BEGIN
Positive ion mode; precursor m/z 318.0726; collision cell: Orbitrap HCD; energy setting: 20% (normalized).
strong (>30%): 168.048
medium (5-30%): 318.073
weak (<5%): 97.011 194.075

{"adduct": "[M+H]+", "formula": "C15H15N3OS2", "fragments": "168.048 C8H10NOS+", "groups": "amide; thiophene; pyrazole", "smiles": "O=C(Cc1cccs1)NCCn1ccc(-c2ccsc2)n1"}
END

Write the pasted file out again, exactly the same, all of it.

Positive ion mode; precursor m/z 318.0726; collision cell: Orbitrap HCD; energy setting: 20% (normalized).
strong (>30%): 168.048
medium (5-30%): 318.073
weak (<5%): 97.011 194.075

{"adduct": "[M+H]+", "formula": "C15H15N3OS2", "fragments": "168.048 C8H10NOS+", "groups": "amide; thiophene; pyrazole", "smiles": "O=C(Cc1cccs1)NCCn1ccc(-c2ccsc2)n1"}